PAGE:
The enthusiastic entry of the English, French, Dutch etc, ensured that some 18 million Africans were eventually dragged across the Atlantic, but the fact that only 600,000 survived at “Emancipation” in 1834 offers a clue to their prior living conditions. The appallingly barbaric treatment, which included stupefying physical brutalisation, destruction of families, wrenching away of languages and cultures etc. demanded the creation of some sort of rationalisation since Europeans were supposed to be “civilised” while doing all of this.
In the beginning, slaves who worked alongside white European indentured slaves, were simply defined as “heathens” and could be kept on the margins as such. It was when they started to convert to Christianity that colour became the marker to distinguish them from the “mainstream”. The concept of “race” was created and transmuted into racist practice that relegated and maintained Africans to the margins of society especially from the 18th century onwards.
As I wrote in 1993, “Race and racism, as we know them today, are very modern constructs arising out of a European 18th century discourse that ran parallel with the European conquest of the rest of the world and especially with the justification of African slavery. Notable names such as Hume, Kant and Hegel were involved in the project, which gave a social significance to physical markers. This is illustrated in Hume’s position that, “negroes… are naturally inferior to the whites”, and Kant’s view, summarised by his comment, “this fellow was quite black …a clear proof that what he said was stupid.”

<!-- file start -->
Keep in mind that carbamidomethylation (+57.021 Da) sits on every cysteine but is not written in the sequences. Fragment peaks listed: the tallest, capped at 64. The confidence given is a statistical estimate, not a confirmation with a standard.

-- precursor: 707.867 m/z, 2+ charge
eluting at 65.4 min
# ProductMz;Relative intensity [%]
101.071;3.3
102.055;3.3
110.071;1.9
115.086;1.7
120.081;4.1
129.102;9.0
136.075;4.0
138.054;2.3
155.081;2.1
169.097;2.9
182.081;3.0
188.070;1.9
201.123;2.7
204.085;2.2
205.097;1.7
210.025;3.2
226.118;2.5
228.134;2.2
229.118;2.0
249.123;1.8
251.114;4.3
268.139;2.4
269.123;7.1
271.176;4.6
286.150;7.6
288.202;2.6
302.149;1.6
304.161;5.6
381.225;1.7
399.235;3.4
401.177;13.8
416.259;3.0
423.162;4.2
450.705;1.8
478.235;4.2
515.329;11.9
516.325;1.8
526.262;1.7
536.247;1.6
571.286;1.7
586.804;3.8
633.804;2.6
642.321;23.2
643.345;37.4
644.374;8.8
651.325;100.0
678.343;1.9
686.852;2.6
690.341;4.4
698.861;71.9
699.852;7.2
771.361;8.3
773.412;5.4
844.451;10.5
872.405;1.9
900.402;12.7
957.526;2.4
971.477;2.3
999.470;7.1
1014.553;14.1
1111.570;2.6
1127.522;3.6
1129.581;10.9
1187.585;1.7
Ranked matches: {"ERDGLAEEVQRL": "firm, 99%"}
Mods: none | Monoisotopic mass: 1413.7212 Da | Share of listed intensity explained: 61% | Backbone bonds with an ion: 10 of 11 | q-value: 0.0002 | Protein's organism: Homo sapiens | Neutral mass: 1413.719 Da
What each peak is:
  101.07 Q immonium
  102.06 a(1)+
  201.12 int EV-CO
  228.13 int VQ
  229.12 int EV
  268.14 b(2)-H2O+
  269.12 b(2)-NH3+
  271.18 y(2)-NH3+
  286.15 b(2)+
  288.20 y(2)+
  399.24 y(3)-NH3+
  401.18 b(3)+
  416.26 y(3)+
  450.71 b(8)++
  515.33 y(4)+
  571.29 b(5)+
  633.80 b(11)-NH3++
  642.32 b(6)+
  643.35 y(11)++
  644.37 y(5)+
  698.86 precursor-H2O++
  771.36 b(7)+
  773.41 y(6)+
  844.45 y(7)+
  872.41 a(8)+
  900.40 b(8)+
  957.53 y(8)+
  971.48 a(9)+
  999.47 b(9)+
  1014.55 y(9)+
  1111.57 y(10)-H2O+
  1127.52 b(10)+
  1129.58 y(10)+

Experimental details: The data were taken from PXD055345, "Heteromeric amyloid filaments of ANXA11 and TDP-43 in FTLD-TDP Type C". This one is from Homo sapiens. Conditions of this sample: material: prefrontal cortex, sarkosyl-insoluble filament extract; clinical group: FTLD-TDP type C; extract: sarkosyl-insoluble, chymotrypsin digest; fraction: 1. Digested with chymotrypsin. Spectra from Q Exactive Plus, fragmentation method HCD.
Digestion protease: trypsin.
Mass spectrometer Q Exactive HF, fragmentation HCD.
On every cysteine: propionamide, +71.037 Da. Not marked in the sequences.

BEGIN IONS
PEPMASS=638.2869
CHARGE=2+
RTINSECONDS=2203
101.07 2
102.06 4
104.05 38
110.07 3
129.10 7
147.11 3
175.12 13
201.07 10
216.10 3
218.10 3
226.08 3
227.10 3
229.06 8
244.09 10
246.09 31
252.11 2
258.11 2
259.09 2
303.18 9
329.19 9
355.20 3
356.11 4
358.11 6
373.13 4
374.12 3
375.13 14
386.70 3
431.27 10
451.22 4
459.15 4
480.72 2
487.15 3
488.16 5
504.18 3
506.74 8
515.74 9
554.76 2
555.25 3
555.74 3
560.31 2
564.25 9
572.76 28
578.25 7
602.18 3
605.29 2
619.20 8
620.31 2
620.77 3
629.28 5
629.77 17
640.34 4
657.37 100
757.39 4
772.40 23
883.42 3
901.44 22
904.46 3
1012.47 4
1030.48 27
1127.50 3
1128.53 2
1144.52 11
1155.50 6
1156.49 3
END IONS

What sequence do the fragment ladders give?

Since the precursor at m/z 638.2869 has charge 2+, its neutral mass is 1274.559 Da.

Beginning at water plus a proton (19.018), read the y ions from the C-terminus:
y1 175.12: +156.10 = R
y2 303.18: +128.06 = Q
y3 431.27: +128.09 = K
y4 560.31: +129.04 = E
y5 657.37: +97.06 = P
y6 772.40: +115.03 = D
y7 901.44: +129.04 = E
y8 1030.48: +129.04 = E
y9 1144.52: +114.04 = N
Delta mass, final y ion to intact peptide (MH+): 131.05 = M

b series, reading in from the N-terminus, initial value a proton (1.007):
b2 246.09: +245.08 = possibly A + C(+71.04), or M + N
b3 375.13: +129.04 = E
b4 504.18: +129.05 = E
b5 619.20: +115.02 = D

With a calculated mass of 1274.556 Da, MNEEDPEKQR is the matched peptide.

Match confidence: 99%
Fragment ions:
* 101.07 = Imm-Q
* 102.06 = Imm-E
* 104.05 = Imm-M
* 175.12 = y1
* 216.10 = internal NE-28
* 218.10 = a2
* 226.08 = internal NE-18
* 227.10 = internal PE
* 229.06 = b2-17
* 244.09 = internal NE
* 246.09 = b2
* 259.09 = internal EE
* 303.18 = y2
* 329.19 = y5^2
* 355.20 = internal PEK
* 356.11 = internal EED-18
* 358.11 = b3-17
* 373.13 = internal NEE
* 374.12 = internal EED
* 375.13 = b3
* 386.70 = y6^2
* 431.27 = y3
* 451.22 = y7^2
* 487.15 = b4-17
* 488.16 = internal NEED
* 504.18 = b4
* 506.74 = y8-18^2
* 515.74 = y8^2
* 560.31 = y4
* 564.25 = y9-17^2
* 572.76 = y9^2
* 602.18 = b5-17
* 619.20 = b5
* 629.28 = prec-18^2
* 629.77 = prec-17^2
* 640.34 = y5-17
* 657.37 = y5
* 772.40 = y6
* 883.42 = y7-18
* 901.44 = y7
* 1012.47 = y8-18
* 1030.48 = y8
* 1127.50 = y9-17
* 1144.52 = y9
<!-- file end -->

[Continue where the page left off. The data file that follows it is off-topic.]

My contention is that “race and racism” are part and parcel of the “Western Enlightenment,” project exported as one weapon in the European arsenal of imperialistic conquest. “African and Black” were constructed as the binary opposite to “European and White” and like all dualities it is not possible to eliminate one without the other. Racism is not a phenomenon that ended with the abolition of slavery – and it has not ended even though many assert that “race” has no objective existence. It persists in the totality of its relations that have become imbricated on the sinews of the “civilization” that we all practice.